J: I didn’t realize it until now but I feel like the non-accumulative VP is the most radical part of the game. You don’t have to jump onto the points bandwagon at the start, because it’s relative. As opposed to other games where it’s hard to stop someone’s quest upward, this is much easier.
N: I think you’re right and I hadn’t thought of that. A lot of resource management games —take Stone Age for example—are based around accumulation of victory points. The more you get early, mid, late game, dictates how the mechanics must be balanced. But when you take that out of the equation and create a situation that’s always being tested—they become less about numeric quantity and more about positioning and placement. That’s a very subtle way to have a huge impact.
J: The way the scoring mechanic works, I’m not sure if the lead player has any advantage. If left unchecked those colony bonuses are big, but because the points aren’t cumulative your lead can quickly evaporate.
A: It’s similar to longest road or largest army in Catan. Which are usually big battles in that game.
J: I think so, especially with the colony placement. Although at the end it was less about accumulating points, it was more about who I could bump down. It’s not about accumulation, but shaking up the VPs to your favor. It’s also great to see how a player that’s losing can make a big impact even in the final stages of the game.
The good, the bad
J: Did any of the placement options seem underutilized, overpowered…?
N: I do. I’m going to refer to the colony construction elements. The colonist hub—unless you had the bonus—I think was underpowered. I never felt good using that mechanism. I also never used the colony constructer because the barrier to entry was so high. So much forethought and resources were required for it.
A: I would disagree a bit, mostly because each one fits a particular strategy. If you’re going for a minimalist, quick bonus route you’ll want to sacrifice your die to create a colony. I think the constructor was a little difficult to use—you needed triplets and three ore. I didn’t feel like the associated colony bonus was good enough to help speed that up. You needed a very specific strategy for that.
J: There may be an element of early, late game possibility. The terraforming strategy feels early game, while the constructor seems like a possibility once you have the right cards or number of dice. Once you produce efficiencies the constructor is very strong.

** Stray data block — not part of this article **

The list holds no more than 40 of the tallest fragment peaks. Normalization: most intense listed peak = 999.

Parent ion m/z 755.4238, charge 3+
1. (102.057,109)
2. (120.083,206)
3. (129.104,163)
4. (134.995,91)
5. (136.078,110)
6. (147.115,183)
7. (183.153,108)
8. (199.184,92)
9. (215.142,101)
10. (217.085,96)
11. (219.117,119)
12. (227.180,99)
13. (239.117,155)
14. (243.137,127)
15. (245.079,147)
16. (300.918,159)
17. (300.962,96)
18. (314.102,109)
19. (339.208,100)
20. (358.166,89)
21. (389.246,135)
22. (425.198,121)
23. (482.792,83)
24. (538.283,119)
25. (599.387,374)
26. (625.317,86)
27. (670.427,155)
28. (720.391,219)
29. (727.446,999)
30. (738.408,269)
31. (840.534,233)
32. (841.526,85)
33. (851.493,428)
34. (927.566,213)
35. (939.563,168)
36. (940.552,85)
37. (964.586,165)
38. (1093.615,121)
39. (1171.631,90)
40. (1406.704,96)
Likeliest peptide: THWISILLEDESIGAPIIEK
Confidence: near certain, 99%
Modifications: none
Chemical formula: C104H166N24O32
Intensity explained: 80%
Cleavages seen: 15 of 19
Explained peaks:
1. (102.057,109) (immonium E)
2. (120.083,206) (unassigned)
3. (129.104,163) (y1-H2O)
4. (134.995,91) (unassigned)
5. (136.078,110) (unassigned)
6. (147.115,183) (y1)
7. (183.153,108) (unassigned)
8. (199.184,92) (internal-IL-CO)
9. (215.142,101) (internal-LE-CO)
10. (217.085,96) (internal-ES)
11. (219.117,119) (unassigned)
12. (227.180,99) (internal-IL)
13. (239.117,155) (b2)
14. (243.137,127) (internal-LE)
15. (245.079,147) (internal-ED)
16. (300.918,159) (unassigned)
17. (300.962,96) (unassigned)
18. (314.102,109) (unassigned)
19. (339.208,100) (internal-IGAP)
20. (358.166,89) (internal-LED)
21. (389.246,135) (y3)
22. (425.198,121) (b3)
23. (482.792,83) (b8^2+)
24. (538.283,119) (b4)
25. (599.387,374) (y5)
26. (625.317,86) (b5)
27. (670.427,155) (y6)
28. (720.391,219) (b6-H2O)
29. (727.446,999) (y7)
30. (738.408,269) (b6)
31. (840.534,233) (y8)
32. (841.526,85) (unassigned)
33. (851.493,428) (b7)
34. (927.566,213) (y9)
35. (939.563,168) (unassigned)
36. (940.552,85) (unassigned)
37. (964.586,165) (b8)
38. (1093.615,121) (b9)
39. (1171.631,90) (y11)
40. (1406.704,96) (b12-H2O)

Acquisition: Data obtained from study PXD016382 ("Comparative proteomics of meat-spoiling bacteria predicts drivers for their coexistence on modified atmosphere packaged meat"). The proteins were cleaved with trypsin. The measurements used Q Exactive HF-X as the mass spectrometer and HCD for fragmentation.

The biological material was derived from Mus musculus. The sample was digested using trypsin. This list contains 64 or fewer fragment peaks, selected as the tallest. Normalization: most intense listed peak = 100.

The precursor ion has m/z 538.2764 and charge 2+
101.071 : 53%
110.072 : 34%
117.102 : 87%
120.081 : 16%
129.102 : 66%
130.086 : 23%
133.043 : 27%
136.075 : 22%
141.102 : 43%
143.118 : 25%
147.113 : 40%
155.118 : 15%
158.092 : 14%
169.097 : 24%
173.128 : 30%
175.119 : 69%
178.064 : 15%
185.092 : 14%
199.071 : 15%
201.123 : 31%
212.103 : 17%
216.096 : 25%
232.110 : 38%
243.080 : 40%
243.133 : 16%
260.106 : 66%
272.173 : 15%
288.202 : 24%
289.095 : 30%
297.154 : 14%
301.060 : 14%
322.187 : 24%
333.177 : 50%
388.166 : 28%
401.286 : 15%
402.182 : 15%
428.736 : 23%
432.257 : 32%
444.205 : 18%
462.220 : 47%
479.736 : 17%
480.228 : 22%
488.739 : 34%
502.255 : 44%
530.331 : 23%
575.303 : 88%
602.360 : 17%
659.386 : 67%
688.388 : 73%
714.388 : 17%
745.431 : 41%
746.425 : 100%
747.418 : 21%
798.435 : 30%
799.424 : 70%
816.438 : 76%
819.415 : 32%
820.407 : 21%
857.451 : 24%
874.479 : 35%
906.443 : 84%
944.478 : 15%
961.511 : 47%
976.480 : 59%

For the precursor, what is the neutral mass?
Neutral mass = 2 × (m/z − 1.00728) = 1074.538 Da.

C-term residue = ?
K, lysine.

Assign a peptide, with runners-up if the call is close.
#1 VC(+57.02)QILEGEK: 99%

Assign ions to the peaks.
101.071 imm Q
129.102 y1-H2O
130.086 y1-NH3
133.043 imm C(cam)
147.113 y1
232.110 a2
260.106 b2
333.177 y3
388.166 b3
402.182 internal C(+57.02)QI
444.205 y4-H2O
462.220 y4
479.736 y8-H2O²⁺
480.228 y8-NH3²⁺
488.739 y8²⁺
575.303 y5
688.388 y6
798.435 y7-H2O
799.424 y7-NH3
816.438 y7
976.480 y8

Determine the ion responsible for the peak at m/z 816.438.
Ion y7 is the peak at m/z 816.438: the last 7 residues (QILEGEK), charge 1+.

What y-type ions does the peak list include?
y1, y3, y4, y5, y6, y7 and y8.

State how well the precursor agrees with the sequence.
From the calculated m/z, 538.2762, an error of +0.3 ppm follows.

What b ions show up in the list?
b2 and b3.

I also don’t think this game is designed for you to exclusively focus on one method of construction—I think the hub is something you use when you have a random die left and you can just throw at it, eventually it’ll produce something.
N: Anything else underutilized?
J: We never used the generators. They were placed only a few times, which I think we underutilized.
N: I think the chief worry for those is that they can be modified so easily. Similar to the raider, which I used a lot at first, and then I eventually realized was not a great idea.
J: I will say that there are only 3 things which give you a straight-up VP, which makes them even more powerful.
A: I thought the alien tech cards were a little too expensive, so I never felt like it was a good decision to throw away for a generator.
J: The cards were very powerful. They reduced the risk and changed the rolls so they could be whatever you wanted them to be. Although I think my mistake was holding onto them for too long and not using their discard abilities, which were more powerful than I thought.
N: Like tools in Stone Age, I thought they helped control the random element of the dice roll.
A: drawing a parallel to Stone Age’s tool mechanic as a means of preventing risk, I liked AF’s alien tech cards to mitigate the randomness of the dice and make your turn a little more consistent, which I found to be very important. If you ignored them, it felt risky.
J: You’re at the will of the dice.